2.1 Ensuring clarity of navigation and appearance
Do not use colour alone to convey meaning. For example, if a completed task has a green dot beside it, and uncompleted tasks have red dots, that is going to be problematic for a person with red-green colour vision deficiency (colour blindness). Changing this to a green tick and a red cross may resolve this issue.
Headings and structure
Structure headings and subheadings using style features built into the tools you use. These exist in learning management systems, Microsoft tools such as Word and PowerPoint, and other common tools for creating content. Using heading styles when creating text documents enables screen-reader users and dyslexic individuals to navigate materials more easily.
Using the built-in slide designs in PowerPoint ensures that all text content is accessible to screen readers. Text displayed in the ‘Outline View’ of the presentation is normally accessible to screen readers, but text added via additional text boxes is generally not accessible. This means it is good practice to copy all text from each slide into the 'Notes' field (which can be accessed by screen readers) and to add descriptions of any visual elements of the slide to the Notes field as well. PowerPoint slides read by a screen reader are read in the order the content was added to a slide, which sometimes is not the proper reading order. The reading order can be changed in PowerPoint [Tip: hold Ctrl and click a link to open it in a new tab. (Hide tip)] to fix this issue.
If saving your slide in PowerPoint or a similar program, ensure you save as a true slide format (PPTX, PPT, ODP) rather than a slideshow format (PPS, PPSX). This allows users to make whatever changes they need to the display format of the slideshow (e.g. text and background colour). These options are not available if the slideshow format is used.
Where possible, ensure text is left-aligned (meaning the right edge is uneven) rather than justified (where both left and right edges are uniform). If text is left-aligned, the letter and word spacing are optimal for readability. However, if text is justified, uneven spacing between letters and words can significantly reduce readability, especially for some people with dyslexia, who can find they ‘slip’ up and down in the ‘rivers of white space’ that appear in justified text. If you wish to know more about accessible text, you can check Accessibility of eLearning.
Avoid using PDFs in which the text is saved as an image – these cannot be read by screen-reading software. You can test whether the text is saved as an image by trying to select a few words with your cursor – if words are not individually selectable, then the text is probably an image. Screen-reading software therefore cannot detect any words and will not be able to read the contents. Optical Character Recognition (OCR) software can be used to attempt to extract text from an image, but the process is rarely completely accurate and so you need to check the output of the OCR software and correct any errors. PDFs generated from accessibly structured Word or PowerPoint documents (see ‘Headings and structure’ and ‘Presentation slides’ above) are usually fairly accessible (Devine et al., 2011). The University of Washington has produced some useful guidance on creating accessible PDFs from Word documents.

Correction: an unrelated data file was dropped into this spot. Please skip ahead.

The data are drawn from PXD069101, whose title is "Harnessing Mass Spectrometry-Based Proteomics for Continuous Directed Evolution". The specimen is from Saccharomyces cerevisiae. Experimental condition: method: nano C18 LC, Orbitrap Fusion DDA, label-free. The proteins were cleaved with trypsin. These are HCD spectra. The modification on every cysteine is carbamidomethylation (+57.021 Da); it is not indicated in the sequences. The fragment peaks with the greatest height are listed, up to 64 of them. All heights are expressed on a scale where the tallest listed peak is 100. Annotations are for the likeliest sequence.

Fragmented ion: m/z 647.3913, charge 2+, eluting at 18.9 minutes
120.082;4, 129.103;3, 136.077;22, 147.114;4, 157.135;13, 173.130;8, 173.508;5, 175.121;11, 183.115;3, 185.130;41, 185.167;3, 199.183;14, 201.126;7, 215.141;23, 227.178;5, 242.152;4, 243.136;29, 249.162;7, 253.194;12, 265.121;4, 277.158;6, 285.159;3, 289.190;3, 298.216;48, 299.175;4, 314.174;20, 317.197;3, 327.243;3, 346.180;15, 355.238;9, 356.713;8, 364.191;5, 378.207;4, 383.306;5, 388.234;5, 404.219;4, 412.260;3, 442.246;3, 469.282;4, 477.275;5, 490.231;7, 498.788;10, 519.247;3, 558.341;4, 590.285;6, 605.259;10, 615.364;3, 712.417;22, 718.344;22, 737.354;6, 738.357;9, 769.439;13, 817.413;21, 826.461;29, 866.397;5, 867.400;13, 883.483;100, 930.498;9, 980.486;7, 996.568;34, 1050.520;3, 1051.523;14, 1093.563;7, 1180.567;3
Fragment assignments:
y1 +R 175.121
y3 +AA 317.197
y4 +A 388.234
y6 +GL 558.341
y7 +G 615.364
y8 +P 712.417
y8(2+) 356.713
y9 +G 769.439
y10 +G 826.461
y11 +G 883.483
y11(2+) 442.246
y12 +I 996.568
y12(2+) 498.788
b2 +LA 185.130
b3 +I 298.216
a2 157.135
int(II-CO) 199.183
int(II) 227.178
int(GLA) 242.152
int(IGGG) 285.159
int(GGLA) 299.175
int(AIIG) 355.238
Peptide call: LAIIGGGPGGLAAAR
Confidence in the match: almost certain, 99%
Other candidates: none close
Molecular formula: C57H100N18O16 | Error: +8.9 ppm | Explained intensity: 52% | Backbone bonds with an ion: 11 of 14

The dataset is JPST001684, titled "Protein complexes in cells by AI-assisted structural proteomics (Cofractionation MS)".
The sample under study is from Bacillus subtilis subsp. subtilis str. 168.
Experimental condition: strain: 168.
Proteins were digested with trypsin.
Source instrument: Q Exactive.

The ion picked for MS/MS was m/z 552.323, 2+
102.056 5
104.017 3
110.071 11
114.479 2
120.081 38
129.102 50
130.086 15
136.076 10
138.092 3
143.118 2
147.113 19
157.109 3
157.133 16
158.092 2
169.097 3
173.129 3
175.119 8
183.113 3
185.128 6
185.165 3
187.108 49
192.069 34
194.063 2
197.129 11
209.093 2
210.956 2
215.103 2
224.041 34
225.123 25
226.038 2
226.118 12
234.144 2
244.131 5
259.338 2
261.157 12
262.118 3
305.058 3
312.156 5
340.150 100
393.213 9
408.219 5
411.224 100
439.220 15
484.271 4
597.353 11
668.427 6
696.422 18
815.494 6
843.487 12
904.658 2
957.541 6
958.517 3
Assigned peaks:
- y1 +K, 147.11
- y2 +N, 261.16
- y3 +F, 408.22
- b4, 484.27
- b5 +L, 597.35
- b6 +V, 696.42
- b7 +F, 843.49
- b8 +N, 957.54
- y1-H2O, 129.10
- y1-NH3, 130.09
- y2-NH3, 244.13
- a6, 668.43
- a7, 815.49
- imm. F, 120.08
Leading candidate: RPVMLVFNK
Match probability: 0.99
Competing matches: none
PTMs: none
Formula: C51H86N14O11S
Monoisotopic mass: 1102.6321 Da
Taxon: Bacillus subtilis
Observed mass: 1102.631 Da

Layout and organisation
Use clear, consistent layouts and organisation schemes to present content. Post regular announcements explaining how to get started. Orient readers by directing them to key areas such as contents/overview sections, schedules/timetables and assessment guidance. Organise materials in a linear fashion so learners know that if they navigate from the first page of the content to the last they will have covered all the required materials.
In text documents (Word, PDF, etc.), content needs to be laid out in a very linear fashion to be accessible, so do not use text boxes (in MS Word, Insert > Text Box) or tables to lay out a document. Tables should only be used for tabular data.
If tables do not have an approximately equal number of rows and columns, they should be oriented ‘tall and thin’ and not ‘short and wide’. This is because screen readers read a table linearly, row by row.
If a table has more than two columns and more than ten rows, it is good practice to repeat the column headers every 10–12 rows, to remind screen-reader users what they are listening to.
To see a few more examples and guidelines about accessible tables, see ‘Creating Accessible Tables’ produced by WebAIM.
Use descriptive wording for link text to make each link distinct and the destination clear. Avoid the meaningless ‘Click here’, or having several links called ‘Read more’. This is because many screen-reader tools offer users an option to quickly scan all the links on a page so that they can rapidly navigate through to the page they seek. This functionality becomes useless if all the links have generic names or if there are several with the same name.